‘Tis the Season … for Phone Fraud
By Laura Chiesman
In this world of social media, email and 24/7 connectivity we hear more and more about cybersecurity. This has been especially true recently, and rightly so, since the Equifax breach that affected so many. There is however another threat that we may mistakenly put in the outdated category and it is good, old-fashioned telephone fraud.
As the holiday season approaches, followed closely by tax season, the opportunities are ripe for scammers to prey on well-meaning citizens. These scams are perpetrated by individuals or even organized groups and call centers using a variety of approaches. They may claim to be a charity, a long lost relative, a bill collector or even a representative of the IRS.
These types of scams are categorized as Imposter Fraud. The 2016 statistics in the Federal Trade Commission’s (FTC) latest data book says that imposter scams are a serious and growing problem. The goal of many of these scammers is to get the victim to provide personal information and eventually to send money. At 58 percent, the most widely reported method of payment for those who reported losing money to fraud was a wire transfer. Of those who noted in their fraud complaint how they were first contacted, 77 percent said it was by phone.1
Attached here is a link to a great resource from the FTC: “Imposter Scams…Pass it on.” This is very important information in an easily sharable format.
It’s hard to imagine how we could be persuaded to give financial information, including social security and bank account numbers, to a complete stranger over the phone, but according to reports by the FTC and many other sources this is happening at an increasing rate.2
Fraudulent telemarketers use five basic techniques:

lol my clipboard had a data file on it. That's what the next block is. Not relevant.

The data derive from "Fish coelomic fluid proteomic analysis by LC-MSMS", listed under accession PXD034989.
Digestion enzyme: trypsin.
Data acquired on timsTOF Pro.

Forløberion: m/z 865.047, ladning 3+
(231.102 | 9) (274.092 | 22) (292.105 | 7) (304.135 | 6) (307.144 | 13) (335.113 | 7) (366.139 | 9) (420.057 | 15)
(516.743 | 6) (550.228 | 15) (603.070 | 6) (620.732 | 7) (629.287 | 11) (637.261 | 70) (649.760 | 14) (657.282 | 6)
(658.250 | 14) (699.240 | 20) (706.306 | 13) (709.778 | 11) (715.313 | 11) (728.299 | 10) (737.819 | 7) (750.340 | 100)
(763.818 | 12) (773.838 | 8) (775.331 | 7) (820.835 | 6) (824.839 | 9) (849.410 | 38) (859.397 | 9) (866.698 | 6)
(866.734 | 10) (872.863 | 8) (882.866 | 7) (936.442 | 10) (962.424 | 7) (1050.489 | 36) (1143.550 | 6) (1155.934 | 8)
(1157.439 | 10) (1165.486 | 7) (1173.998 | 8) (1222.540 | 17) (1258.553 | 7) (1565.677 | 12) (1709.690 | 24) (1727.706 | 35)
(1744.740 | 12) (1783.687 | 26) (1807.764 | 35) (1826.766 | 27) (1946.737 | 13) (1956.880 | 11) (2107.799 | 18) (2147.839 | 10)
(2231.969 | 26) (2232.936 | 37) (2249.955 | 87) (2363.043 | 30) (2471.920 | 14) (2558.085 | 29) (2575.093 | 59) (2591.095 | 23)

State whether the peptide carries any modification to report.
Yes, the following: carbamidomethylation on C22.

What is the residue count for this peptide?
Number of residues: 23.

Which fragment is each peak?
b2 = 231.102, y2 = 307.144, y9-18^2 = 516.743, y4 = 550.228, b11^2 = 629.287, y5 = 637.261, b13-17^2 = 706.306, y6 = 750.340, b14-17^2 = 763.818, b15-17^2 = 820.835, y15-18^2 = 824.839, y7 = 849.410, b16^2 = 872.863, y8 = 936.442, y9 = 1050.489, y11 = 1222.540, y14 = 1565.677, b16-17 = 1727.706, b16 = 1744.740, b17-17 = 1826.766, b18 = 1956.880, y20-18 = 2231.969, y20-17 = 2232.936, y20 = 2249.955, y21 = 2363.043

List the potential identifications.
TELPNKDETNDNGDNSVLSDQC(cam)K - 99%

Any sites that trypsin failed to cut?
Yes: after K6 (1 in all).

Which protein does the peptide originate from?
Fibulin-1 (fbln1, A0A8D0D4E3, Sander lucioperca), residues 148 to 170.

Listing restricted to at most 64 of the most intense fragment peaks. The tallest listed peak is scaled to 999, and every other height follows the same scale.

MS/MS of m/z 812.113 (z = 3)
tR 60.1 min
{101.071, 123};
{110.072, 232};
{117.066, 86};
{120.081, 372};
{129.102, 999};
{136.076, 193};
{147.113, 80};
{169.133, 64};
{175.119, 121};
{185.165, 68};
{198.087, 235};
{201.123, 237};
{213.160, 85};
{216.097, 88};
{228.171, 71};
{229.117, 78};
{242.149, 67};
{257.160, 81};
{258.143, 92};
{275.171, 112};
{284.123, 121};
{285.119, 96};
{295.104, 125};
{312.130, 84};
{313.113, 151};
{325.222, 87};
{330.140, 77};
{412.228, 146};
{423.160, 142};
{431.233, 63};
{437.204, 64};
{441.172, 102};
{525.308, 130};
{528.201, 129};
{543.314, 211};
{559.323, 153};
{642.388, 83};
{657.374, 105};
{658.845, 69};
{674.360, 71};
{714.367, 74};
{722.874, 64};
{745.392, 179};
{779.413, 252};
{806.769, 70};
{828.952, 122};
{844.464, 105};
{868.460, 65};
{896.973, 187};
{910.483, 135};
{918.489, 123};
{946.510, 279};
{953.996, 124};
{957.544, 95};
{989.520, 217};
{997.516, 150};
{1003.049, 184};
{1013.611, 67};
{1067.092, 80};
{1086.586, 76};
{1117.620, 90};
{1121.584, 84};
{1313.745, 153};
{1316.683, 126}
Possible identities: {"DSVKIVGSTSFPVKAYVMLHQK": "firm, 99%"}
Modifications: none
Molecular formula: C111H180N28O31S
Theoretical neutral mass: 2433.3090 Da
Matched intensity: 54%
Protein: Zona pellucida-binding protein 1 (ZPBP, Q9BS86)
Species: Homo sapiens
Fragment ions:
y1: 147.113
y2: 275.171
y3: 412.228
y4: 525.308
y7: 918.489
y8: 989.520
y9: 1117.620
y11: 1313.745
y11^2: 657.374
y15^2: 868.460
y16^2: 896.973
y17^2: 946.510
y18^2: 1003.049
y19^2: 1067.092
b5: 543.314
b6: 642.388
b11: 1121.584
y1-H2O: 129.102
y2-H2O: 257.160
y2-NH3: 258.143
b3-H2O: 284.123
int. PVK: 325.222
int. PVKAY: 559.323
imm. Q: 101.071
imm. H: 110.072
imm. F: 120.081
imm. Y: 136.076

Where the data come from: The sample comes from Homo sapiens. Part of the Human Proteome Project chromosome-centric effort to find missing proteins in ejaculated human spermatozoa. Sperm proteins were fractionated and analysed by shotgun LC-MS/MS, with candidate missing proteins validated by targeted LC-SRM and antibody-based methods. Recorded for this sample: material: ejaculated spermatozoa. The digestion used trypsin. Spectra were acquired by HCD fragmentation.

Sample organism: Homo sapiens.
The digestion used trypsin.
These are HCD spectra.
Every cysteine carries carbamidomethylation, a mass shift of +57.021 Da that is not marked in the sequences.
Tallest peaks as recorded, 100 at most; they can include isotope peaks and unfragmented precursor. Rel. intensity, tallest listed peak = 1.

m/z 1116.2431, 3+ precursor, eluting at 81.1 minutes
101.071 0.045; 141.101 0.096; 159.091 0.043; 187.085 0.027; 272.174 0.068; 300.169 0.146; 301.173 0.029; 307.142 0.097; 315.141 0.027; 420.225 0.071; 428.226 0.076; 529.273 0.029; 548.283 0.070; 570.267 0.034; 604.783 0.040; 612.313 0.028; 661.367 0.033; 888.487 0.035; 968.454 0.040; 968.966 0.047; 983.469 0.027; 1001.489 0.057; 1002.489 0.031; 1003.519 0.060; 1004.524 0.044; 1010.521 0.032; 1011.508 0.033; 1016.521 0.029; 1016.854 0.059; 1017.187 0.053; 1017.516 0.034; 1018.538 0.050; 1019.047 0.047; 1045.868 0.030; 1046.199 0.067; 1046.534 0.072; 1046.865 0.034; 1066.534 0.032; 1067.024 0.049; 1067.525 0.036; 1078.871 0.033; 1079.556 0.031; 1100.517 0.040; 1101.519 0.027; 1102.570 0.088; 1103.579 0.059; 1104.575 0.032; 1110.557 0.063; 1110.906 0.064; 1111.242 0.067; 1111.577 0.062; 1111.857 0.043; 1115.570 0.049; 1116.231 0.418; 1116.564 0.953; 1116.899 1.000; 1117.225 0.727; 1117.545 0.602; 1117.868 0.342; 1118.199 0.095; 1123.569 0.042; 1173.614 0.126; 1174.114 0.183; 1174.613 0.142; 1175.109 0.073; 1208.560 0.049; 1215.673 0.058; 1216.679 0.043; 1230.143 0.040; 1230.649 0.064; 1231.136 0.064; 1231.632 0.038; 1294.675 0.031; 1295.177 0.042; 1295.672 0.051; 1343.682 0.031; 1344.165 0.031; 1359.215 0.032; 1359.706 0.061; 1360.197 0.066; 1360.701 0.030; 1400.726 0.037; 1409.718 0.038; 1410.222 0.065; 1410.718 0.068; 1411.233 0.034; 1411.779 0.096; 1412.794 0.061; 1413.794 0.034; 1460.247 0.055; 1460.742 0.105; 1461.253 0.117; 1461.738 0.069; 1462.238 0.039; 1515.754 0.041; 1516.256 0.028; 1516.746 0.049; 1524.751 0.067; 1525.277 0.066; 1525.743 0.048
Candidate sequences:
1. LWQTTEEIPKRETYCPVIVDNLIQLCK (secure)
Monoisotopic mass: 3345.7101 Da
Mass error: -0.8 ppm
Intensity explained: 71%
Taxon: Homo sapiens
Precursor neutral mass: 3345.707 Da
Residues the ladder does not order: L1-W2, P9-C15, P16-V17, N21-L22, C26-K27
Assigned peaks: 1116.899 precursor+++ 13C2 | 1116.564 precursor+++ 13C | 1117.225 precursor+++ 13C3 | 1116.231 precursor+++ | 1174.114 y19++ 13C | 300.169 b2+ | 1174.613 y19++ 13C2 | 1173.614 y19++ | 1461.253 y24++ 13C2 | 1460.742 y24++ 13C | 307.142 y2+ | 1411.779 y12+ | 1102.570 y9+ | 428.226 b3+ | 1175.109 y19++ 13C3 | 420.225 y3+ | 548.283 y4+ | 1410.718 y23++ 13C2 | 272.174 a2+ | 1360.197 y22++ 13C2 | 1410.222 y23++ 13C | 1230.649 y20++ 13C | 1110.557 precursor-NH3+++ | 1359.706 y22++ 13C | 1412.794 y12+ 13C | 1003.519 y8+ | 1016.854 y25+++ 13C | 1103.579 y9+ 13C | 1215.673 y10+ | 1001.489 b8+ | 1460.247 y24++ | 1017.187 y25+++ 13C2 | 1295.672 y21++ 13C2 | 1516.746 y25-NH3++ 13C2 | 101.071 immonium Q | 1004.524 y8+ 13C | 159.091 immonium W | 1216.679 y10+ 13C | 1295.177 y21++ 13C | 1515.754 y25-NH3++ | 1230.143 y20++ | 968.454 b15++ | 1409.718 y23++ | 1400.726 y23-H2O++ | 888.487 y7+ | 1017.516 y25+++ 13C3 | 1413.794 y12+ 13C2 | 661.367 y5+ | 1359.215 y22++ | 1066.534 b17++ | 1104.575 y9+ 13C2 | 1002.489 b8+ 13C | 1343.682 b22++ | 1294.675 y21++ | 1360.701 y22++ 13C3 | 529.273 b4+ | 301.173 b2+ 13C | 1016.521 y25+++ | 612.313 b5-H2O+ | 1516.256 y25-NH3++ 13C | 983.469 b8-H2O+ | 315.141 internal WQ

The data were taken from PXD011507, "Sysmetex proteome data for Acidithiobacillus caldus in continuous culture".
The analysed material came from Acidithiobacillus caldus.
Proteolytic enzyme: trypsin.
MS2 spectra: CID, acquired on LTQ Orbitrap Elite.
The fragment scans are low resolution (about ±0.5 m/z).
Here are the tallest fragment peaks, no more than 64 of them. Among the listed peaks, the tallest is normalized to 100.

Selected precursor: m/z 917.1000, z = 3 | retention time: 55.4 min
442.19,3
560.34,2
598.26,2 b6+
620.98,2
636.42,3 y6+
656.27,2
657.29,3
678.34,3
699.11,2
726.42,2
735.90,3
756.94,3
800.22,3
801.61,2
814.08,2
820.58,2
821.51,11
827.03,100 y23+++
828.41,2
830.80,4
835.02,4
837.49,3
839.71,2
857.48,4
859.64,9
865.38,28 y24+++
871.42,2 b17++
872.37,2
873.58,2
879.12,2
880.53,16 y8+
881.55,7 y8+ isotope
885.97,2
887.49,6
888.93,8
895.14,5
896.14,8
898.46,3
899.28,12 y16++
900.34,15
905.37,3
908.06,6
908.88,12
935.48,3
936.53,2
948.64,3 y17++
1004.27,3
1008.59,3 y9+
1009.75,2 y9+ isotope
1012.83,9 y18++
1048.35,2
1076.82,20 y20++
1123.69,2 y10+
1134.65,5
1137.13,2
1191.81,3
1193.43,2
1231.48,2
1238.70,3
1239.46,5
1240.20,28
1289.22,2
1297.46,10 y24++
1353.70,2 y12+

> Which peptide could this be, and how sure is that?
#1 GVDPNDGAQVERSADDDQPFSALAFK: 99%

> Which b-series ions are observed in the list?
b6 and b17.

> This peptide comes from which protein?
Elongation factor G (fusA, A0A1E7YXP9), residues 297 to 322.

- Scarcity: The senior has been identified as the grand prizewinner, but if they don’t accept the prize immediately (and pay that “handling charge”) the runner-up will get the prize instead.
- Hype: The telemarketer screams and hollers about how excited they are that the senior has won.
- Authority: The telemarketer passes the phone to his “boss,” so his target will know the offer is “legitimate.”
- Phantom Fixation: The prize is too good to pass up, and the targeted senior becomes fixated on it.
- Reciprocity: The telemarketer explains that they won’t receive their commission unless the senior accepts the prize and pays the handling fee. When the senior protests that they don’t have enough money to pay the fee, the scammer asks how much they can afford, and says they’ll accept that smaller amount, just because they’re so happy the senior has won the prize.
Jim Wright, managing director of programs at the National Crime Prevention Council (NCPC), explains that fraudsters will change from one persuasion tactic to another, if necessary. “The theory is the longer we’re on the phone, we’re going to do business, legitimate or otherwise,” he says. One clear option is to hang up on people we don’t know and don’t want to talk to, but many of us, particularly seniors, are reluctant to abruptly cut off a call and that’s exactly what the bad guys are counting on! The NCPC has put together a short guide on senior fraud prevention. The guide features five ways to make unwanted telemarketers go away.
- Tip #1: Never give personal information, such as bank account or social security numbers, to anyone over the phone, unless you initiated the call and know you’ve reached the right agency.
Comeback: “I don’t give out personal information over the phone. I’ll contact the company directly.”
- Tip #2: Don’t believe it if the caller tells you to send money to cover the “handling charge” or to pay taxes.
Comeback: “I shouldn’t have to pay for something that’s free.”
- Tip #3: “Limited time offers” shouldn’t require you to make a decision on the spot.
Comeback: “I’ll think about it and call you back. What’s your number?”
- Tip #4: Be suspicious of anyone who tells you not to discuss the offer with someone else.
Comeback: “I’ll discuss it with my family and friends and get back to you.”
- Tip #5: If you don’t understand all the verbal details, ask for it in writing.
Comeback: “I can’t make a decision until I receive written information.”
Being aware and assertive goes a long way. Please share and discuss these resources with friends and relatives for a happier and more secure holiday, tax season, and year ahead!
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